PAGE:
he had been looking at being bundled into a carriage with
some other women.
The men paused, face to face now with the Doctor and
the Enterprise crew. Kirk recognized one as the Norm who
had been present at the meeting in the Techie capital.
The Norm looked at the Doctor. “You said that your
people would abide by our customs.”
“I did.”
“This man,” he motioned to Kirk, “has violated one of
our women.”
The Doctor seemed to take a deep breath. Spock and
McCoy simultaneously exclaimed “Captain!” and “Jim!”
Kirk looked at them and, with a shock, realized that
they seemed to be accepting the justification of the charge.
“Bones, Spock – I just got here!” He felt a wave of
dizziness sweep over him.
“Time is relative, Captain,” said the Doctor. He turned
to the man who had stated the charge. “You are Raul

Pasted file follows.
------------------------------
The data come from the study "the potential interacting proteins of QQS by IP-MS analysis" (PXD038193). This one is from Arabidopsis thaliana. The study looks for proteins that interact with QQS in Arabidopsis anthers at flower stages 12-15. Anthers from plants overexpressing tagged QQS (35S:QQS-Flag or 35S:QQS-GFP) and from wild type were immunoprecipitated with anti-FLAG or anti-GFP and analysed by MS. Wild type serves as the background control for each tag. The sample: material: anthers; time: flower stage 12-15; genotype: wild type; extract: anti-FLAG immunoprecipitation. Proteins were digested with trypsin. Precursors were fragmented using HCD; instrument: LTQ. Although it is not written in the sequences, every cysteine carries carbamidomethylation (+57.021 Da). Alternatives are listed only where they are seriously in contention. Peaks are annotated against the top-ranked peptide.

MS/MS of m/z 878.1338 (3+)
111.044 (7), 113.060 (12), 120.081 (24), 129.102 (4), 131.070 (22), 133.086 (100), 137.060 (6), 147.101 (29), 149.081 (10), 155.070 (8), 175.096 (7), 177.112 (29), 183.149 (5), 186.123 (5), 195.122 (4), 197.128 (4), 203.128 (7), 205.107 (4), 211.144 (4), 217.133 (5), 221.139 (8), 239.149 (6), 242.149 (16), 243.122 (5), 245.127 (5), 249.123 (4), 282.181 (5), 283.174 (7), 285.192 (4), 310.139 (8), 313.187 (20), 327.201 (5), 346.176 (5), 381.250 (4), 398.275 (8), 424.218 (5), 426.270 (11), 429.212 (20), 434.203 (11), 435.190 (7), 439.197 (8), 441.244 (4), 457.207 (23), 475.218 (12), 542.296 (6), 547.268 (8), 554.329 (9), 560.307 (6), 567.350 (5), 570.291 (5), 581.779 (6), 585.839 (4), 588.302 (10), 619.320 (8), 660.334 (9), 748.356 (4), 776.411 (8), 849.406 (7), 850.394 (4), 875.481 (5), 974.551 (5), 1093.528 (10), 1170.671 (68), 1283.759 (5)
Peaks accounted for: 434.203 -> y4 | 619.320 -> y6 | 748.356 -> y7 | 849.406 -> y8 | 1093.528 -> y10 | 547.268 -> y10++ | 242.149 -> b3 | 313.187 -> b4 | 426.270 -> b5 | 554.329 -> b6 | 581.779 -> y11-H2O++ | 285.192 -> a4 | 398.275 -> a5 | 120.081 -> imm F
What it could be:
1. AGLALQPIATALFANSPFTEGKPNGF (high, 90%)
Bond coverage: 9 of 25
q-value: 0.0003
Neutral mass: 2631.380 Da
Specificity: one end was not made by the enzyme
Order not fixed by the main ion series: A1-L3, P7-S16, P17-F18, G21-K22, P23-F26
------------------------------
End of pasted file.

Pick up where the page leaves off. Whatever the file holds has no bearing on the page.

d’Colm’n, head of the clan d’Colm’n, and you are making this
charge.”
“On behalf of my kinswoman, Namona d’Colm’n, I am.”
“The one charged has the right of defense by
challenge.”
“With swords and knives.” d’Colm’n looked scornfully at
the Doctor.
“Will your clan accept the challenge of defense?”
“We will – and the best of our warriors will face this
pervert personally.”
“Where will the challenge be?”
“In the hall of the d’Colm’n. We will take the accused
there now.”
“I am leigelord to the accused. I shall go with him.”
“It is your right. But only you as liegelord may do
so. And you must leave all of your alien machines behind.
We have extra horses; we will leave now. The challenge will
be on the morrow.”
Kirk found himself clinging to the sculpture. The
dizziness seemed to be getting worse. Was this a dream?